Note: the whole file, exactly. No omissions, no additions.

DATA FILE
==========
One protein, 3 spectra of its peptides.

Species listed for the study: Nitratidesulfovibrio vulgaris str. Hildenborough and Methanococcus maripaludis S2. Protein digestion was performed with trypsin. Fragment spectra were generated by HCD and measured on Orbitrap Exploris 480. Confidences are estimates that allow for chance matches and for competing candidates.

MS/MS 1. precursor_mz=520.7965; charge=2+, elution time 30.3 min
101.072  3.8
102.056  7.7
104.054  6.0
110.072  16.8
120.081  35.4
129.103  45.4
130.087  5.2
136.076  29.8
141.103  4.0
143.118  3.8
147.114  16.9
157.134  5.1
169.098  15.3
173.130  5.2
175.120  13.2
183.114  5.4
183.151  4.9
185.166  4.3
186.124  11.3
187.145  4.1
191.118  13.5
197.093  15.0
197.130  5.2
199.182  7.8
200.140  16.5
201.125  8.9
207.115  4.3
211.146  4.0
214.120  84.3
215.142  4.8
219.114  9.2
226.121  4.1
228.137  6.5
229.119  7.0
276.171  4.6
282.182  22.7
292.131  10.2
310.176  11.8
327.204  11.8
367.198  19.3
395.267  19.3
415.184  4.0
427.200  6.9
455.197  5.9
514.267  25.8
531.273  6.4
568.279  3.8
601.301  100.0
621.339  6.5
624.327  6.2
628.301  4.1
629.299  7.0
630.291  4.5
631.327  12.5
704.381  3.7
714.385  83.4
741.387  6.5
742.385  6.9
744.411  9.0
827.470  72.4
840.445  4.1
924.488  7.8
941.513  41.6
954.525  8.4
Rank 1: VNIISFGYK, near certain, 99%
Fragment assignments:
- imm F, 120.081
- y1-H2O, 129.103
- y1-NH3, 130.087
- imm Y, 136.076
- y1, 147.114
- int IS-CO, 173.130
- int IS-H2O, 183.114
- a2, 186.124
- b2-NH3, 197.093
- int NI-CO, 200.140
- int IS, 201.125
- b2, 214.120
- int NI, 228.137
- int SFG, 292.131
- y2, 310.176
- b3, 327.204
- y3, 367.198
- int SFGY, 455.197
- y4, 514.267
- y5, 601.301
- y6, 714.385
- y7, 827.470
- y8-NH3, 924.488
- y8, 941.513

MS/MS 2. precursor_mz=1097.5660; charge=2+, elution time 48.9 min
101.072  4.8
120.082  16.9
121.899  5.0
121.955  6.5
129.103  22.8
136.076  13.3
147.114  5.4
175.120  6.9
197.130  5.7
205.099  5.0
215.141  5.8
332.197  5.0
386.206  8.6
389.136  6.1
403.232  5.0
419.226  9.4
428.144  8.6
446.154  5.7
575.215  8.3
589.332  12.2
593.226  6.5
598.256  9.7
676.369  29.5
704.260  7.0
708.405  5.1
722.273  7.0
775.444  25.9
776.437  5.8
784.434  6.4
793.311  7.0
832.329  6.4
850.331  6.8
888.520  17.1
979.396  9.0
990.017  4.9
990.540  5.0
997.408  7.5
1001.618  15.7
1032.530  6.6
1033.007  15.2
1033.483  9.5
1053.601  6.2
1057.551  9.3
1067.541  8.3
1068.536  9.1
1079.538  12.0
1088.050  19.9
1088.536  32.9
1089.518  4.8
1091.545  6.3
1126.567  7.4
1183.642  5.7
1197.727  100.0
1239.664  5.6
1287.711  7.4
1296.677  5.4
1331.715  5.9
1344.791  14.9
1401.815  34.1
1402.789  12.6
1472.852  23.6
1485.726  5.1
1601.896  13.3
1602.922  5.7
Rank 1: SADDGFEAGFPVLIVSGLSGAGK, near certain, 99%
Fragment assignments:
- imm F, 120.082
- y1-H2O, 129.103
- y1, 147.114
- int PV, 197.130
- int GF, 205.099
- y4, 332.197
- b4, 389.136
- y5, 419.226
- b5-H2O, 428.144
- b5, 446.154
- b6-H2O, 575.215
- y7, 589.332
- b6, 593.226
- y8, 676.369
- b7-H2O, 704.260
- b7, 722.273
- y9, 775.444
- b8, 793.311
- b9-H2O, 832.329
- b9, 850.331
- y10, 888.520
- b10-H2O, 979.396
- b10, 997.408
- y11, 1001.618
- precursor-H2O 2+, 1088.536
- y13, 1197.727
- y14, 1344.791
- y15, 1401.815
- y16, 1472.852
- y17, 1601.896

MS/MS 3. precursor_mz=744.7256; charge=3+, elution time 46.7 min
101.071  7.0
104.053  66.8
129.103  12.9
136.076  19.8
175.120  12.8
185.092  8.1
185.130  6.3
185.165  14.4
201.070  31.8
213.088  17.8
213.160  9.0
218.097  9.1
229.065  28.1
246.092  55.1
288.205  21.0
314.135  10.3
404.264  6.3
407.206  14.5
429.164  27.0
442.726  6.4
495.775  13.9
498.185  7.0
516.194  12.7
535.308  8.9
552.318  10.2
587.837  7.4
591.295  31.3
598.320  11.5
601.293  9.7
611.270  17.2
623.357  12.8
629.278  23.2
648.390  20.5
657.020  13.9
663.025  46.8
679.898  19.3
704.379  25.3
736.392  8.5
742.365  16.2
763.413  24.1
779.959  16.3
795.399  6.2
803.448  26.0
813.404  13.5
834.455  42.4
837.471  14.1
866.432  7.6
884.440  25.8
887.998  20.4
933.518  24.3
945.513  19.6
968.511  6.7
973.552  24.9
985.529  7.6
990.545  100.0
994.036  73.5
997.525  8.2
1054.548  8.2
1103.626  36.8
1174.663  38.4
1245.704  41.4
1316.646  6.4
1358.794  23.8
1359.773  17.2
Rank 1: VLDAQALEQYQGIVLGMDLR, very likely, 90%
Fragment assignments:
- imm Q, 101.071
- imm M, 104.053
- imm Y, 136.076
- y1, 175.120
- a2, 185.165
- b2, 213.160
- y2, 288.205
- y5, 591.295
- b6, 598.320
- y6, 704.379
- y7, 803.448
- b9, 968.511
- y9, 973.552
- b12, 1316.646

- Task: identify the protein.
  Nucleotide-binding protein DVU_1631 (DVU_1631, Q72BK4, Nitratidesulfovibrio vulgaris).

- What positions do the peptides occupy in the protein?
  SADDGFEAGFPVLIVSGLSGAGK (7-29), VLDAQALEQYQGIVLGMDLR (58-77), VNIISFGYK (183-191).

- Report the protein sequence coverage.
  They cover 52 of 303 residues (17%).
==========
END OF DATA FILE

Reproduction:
One protein, 3 spectra of its peptides.

Species listed for the study: Nitratidesulfovibrio vulgaris str. Hildenborough and Methanococcus maripaludis S2. Protein digestion was performed with trypsin. Fragment spectra were generated by HCD and measured on Orbitrap Exploris 480. Confidences are estimates that allow for chance matches and for competing candidates.

MS/MS 1. precursor_mz=520.7965; charge=2+, elution time 30.3 min
101.072  3.8
102.056  7.7
104.054  6.0
110.072  16.8
120.081  35.4
129.103  45.4
130.087  5.2
136.076  29.8
141.103  4.0
143.118  3.8
147.114  16.9
157.134  5.1
169.098  15.3
173.130  5.2
175.120  13.2
183.114  5.4
183.151  4.9
185.166  4.3
186.124  11.3
187.145  4.1
191.118  13.5
197.093  15.0
197.130  5.2
199.182  7.8
200.140  16.5
201.125  8.9
207.115  4.3
211.146  4.0
214.120  84.3
215.142  4.8
219.114  9.2
226.121  4.1
228.137  6.5
229.119  7.0
276.171  4.6
282.182  22.7
292.131  10.2
310.176  11.8
327.204  11.8
367.198  19.3
395.267  19.3
415.184  4.0
427.200  6.9
455.197  5.9
514.267  25.8
531.273  6.4
568.279  3.8
601.301  100.0
621.339  6.5
624.327  6.2
628.301  4.1
629.299  7.0
630.291  4.5
631.327  12.5
704.381  3.7
714.385  83.4
741.387  6.5
742.385  6.9
744.411  9.0
827.470  72.4
840.445  4.1
924.488  7.8
941.513  41.6
954.525  8.4
Rank 1: VNIISFGYK, near certain, 99%
Fragment assignments:
- imm F, 120.081
- y1-H2O, 129.103
- y1-NH3, 130.087
- imm Y, 136.076
- y1, 147.114
- int IS-CO, 173.130
- int IS-H2O, 183.114
- a2, 186.124
- b2-NH3, 197.093
- int NI-CO, 200.140
- int IS, 201.125
- b2, 214.120
- int NI, 228.137
- int SFG, 292.131
- y2, 310.176
- b3, 327.204
- y3, 367.198
- int SFGY, 455.197
- y4, 514.267
- y5, 601.301
- y6, 714.385
- y7, 827.470
- y8-NH3, 924.488
- y8, 941.513

MS/MS 2. precursor_mz=1097.5660; charge=2+, elution time 48.9 min
101.072  4.8
120.082  16.9
121.899  5.0
121.955  6.5
129.103  22.8
136.076  13.3
147.114  5.4
175.120  6.9
197.130  5.7
205.099  5.0
215.141  5.8
332.197  5.0
386.206  8.6
389.136  6.1
403.232  5.0
419.226  9.4
428.144  8.6
446.154  5.7
575.215  8.3
589.332  12.2
593.226  6.5
598.256  9.7
676.369  29.5
704.260  7.0
708.405  5.1
722.273  7.0
775.444  25.9
776.437  5.8
784.434  6.4
793.311  7.0
832.329  6.4
850.331  6.8
888.520  17.1
979.396  9.0
990.017  4.9
990.540  5.0
997.408  7.5
1001.618  15.7
1032.530  6.6
1033.007  15.2
1033.483  9.5
1053.601  6.2
1057.551  9.3
1067.541  8.3
1068.536  9.1
1079.538  12.0
1088.050  19.9
1088.536  32.9
1089.518  4.8
1091.545  6.3
1126.567  7.4
1183.642  5.7
1197.727  100.0
1239.664  5.6
1287.711  7.4
1296.677  5.4
1331.715  5.9
1344.791  14.9
1401.815  34.1
1402.789  12.6
1472.852  23.6
1485.726  5.1
1601.896  13.3
1602.922  5.7
Rank 1: SADDGFEAGFPVLIVSGLSGAGK, near certain, 99%
Fragment assignments:
- imm F, 120.082
- y1-H2O, 129.103
- y1, 147.114
- int PV, 197.130
- int GF, 205.099
- y4, 332.197
- b4, 389.136
- y5, 419.226
- b5-H2O, 428.144
- b5, 446.154
- b6-H2O, 575.215
- y7, 589.332
- b6, 593.226
- y8, 676.369
- b7-H2O, 704.260
- b7, 722.273
- y9, 775.444
- b8, 793.311
- b9-H2O, 832.329
- b9, 850.331
- y10, 888.520
- b10-H2O, 979.396
- b10, 997.408
- y11, 1001.618
- precursor-H2O 2+, 1088.536
- y13, 1197.727
- y14, 1344.791
- y15, 1401.815
- y16, 1472.852
- y17, 1601.896

MS/MS 3. precursor_mz=744.7256; charge=3+, elution time 46.7 min
101.071  7.0
104.053  66.8
129.103  12.9
136.076  19.8
175.120  12.8
185.092  8.1
185.130  6.3
185.165  14.4
201.070  31.8
213.088  17.8
213.160  9.0
218.097  9.1
229.065  28.1
246.092  55.1
288.205  21.0
314.135  10.3
404.264  6.3
407.206  14.5
429.164  27.0
442.726  6.4
495.775  13.9
498.185  7.0
516.194  12.7
535.308  8.9
552.318  10.2
587.837  7.4
591.295  31.3
598.320  11.5
601.293  9.7
611.270  17.2
623.357  12.8
629.278  23.2
648.390  20.5
657.020  13.9
663.025  46.8
679.898  19.3
704.379  25.3
736.392  8.5
742.365  16.2
763.413  24.1
779.959  16.3
795.399  6.2
803.448  26.0
813.404  13.5
834.455  42.4
837.471  14.1
866.432  7.6
884.440  25.8
887.998  20.4
933.518  24.3
945.513  19.6
968.511  6.7
973.552  24.9
985.529  7.6
990.545  100.0
994.036  73.5
997.525  8.2
1054.548  8.2
1103.626  36.8
1174.663  38.4
1245.704  41.4
1316.646  6.4
1358.794  23.8
1359.773  17.2
Rank 1: VLDAQALEQYQGIVLGMDLR, very likely, 90%
Fragment assignments:
- imm Q, 101.071
- imm M, 104.053
- imm Y, 136.076
- y1, 175.120
- a2, 185.165
- b2, 213.160
- y2, 288.205
- y5, 591.295
- b6, 598.320
- y6, 704.379
- y7, 803.448
- b9, 968.511
- y9, 973.552
- b12, 1316.646

- Task: identify the protein.
  Nucleotide-binding protein DVU_1631 (DVU_1631, Q72BK4, Nitratidesulfovibrio vulgaris).

- What positions do the peptides occupy in the protein?
  SADDGFEAGFPVLIVSGLSGAGK (7-29), VLDAQALEQYQGIVLGMDLR (58-77), VNIISFGYK (183-191).

- Report the protein sequence coverage.
  They cover 52 of 303 residues (17%).